- Develop a marketing plan for the new venture evaluating various media to “spread the word”.

- Leveraged use of Connectors / Multipliers; Mavens/Reinforcers; Sales/Accelerators

- Focus on how you will deliver what you promised


Phase 3 - Launch your future (Start delivering on the promise)


- You have developed your business ideas, you have validated what and how you will accomplish those goals and made sure that you have created a personal brand that will be tied to how you chose to change the game.

- You must now take on the leadership to drive those projects towards a successful conclusion. We will also discuss this in much greater length soon.


Well there you have it – the entrepreneurial journey that not only represents an amalgam of our own experience and that of countless others, but will almost certainly approximate what you will need to do even if you are leading a revolution from within as an intrapreneur.

Stay with us as in our next blog we will begin to directly address one of the most important parts of this journey and that is creating your personal brand. We hope to bring insight from many professionals whom we have met and who have done just that.



Part one, Part two. Stay tuned for this monthly series on Procurement Leaders.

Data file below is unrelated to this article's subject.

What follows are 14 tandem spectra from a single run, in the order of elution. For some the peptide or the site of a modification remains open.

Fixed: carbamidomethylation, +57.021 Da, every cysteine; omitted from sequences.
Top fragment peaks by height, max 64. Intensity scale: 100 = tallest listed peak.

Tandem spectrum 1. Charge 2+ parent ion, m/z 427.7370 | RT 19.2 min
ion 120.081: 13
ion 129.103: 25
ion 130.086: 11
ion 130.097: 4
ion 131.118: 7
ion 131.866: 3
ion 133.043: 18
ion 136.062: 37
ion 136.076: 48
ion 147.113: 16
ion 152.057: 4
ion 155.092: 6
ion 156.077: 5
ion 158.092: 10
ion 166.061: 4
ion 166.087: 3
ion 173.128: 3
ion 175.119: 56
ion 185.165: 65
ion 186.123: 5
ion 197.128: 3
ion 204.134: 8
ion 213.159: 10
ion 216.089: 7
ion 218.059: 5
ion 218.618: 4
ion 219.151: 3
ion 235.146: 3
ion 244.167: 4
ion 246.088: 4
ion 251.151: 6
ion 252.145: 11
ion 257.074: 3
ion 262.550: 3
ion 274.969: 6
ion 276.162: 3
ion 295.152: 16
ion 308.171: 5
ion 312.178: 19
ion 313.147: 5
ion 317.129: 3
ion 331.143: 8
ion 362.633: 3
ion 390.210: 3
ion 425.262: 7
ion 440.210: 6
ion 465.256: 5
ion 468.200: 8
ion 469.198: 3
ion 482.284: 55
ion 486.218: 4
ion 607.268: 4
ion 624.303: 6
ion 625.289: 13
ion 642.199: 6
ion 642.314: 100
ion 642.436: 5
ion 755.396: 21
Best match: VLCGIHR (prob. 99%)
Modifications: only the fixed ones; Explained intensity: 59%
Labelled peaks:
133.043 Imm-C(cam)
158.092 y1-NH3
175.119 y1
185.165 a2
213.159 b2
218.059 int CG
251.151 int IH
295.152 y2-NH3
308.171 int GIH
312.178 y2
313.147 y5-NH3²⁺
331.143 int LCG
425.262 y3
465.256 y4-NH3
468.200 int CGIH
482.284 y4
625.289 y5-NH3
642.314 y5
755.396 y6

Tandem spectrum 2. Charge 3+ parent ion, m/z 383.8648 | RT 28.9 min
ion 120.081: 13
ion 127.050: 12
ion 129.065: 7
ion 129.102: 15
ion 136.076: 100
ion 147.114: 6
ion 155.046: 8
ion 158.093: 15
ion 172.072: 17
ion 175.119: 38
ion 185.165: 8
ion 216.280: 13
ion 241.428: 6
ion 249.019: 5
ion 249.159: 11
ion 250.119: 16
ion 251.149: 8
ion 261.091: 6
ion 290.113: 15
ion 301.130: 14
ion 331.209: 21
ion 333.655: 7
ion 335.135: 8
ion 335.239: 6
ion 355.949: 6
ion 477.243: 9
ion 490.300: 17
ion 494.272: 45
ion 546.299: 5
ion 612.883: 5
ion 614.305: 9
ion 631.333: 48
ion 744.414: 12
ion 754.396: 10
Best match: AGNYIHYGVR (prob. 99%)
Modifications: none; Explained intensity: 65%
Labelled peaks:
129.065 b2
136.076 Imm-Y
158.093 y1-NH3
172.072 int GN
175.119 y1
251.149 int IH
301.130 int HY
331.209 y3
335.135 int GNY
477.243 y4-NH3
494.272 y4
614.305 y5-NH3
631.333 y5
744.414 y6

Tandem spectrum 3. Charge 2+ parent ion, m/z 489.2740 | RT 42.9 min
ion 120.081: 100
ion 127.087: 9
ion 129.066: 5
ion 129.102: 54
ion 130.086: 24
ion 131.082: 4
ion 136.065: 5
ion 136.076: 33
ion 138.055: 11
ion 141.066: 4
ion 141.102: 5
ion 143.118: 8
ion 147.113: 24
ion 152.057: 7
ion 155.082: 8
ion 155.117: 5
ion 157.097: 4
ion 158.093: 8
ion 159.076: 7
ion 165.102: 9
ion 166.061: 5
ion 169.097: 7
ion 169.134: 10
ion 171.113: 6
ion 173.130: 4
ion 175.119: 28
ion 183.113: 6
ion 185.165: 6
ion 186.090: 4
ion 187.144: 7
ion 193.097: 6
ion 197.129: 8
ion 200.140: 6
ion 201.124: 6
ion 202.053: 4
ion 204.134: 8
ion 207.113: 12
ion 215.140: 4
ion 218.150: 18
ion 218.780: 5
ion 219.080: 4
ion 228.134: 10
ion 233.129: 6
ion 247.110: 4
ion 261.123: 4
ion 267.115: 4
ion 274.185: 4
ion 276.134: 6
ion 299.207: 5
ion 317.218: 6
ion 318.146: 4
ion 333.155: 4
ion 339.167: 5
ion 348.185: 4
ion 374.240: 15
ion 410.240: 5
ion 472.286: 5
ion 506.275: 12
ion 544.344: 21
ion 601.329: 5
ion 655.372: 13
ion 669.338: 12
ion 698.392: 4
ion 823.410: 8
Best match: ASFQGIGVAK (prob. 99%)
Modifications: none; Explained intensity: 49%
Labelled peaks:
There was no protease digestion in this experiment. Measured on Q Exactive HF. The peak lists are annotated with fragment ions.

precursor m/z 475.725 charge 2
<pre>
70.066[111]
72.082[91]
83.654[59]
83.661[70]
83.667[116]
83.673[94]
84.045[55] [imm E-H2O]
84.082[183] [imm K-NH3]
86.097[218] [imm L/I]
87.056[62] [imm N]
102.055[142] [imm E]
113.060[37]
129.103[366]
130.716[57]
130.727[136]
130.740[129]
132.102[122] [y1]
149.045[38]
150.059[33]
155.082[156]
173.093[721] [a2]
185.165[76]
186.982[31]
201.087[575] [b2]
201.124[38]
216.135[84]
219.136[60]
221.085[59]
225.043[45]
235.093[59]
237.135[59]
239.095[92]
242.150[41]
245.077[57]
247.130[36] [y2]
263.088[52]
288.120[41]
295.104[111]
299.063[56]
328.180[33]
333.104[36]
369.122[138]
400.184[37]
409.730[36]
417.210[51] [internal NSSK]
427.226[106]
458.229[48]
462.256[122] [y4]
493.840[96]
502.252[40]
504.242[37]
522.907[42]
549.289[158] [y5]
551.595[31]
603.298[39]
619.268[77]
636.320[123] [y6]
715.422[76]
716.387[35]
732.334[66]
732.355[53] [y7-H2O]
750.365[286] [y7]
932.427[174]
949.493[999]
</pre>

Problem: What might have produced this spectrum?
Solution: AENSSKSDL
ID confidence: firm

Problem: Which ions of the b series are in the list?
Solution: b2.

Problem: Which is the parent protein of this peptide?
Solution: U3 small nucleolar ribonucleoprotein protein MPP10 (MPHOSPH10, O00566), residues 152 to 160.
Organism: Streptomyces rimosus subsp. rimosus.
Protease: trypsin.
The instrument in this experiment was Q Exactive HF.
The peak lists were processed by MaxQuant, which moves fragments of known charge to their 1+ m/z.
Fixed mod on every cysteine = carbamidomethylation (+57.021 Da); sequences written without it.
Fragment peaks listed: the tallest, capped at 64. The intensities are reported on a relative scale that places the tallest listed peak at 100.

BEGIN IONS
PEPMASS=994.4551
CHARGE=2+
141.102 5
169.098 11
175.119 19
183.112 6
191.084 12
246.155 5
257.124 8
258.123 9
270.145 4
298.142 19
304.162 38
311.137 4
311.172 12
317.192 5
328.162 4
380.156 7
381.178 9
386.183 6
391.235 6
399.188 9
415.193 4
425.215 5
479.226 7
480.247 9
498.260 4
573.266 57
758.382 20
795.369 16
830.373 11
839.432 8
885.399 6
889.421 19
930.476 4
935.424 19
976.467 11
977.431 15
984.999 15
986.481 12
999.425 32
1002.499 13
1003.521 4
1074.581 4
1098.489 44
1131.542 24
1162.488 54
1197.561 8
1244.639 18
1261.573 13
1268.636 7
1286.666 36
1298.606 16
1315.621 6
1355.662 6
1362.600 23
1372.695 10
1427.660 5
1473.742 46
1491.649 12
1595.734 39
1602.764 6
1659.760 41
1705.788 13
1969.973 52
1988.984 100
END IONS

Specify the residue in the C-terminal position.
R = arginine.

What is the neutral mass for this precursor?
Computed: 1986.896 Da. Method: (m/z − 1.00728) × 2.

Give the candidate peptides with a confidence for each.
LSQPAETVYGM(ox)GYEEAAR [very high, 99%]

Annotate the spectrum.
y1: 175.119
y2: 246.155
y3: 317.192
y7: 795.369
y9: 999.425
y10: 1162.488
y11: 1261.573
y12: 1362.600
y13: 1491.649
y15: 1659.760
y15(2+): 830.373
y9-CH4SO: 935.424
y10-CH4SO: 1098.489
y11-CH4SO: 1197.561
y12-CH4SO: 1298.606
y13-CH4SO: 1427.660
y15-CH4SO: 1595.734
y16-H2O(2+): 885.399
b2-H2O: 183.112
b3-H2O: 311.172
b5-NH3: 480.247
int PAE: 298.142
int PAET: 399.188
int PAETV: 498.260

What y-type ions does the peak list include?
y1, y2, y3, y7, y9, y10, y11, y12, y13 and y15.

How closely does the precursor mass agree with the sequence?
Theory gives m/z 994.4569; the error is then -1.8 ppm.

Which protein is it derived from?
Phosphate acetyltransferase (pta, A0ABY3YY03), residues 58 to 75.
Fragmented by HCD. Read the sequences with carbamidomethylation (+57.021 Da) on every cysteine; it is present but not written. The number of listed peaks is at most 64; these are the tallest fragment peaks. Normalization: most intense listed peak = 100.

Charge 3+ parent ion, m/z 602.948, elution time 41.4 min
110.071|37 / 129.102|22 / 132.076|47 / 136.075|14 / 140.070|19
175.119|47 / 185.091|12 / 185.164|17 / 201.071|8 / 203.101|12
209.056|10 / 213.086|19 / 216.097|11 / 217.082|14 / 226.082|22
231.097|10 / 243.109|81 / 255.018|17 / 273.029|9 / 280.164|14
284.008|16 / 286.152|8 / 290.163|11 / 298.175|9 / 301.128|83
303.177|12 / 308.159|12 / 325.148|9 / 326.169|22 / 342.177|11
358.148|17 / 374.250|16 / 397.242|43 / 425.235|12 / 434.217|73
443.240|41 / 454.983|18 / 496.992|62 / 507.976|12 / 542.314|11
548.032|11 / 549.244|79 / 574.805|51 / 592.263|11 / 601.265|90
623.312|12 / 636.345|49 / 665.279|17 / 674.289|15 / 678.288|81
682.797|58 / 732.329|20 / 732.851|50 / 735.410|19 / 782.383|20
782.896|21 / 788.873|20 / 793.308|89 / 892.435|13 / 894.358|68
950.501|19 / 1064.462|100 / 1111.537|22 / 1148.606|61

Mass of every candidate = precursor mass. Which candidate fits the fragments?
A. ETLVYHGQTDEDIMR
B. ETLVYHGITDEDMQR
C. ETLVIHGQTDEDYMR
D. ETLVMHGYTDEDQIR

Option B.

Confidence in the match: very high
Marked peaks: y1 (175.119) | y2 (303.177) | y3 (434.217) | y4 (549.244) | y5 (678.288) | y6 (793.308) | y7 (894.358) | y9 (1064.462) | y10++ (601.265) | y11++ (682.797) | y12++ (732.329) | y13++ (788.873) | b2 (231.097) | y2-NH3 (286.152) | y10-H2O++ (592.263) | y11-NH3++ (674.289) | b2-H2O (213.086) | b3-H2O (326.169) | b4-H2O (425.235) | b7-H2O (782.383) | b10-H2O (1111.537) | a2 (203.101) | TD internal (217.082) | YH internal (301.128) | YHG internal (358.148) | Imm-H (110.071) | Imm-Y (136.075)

Giles Breault and Sammy Rashed are co-founders of The Beyond Group.


Giles is executive coach & advisor to innovative companies, executives and individuals providing leadership, knowledge, and experience across a spectrum of business activities including; global procurement function leadership, productivity, and business services.

Sammy Rashed is a career-long intrapreneur who created every one of his roles over 25 years experience, ultimately making the leap to become an entrepreneur. He now focuses on his productivity advisor, procurement strategist, and developer of future leaders roles.

This contributed article has been written by a guest writer at the invitation of Procurement Leaders. Procurement Leaders received no payment directly connected with the publishing of this content.

Giles Breault
Posted by Giles Breault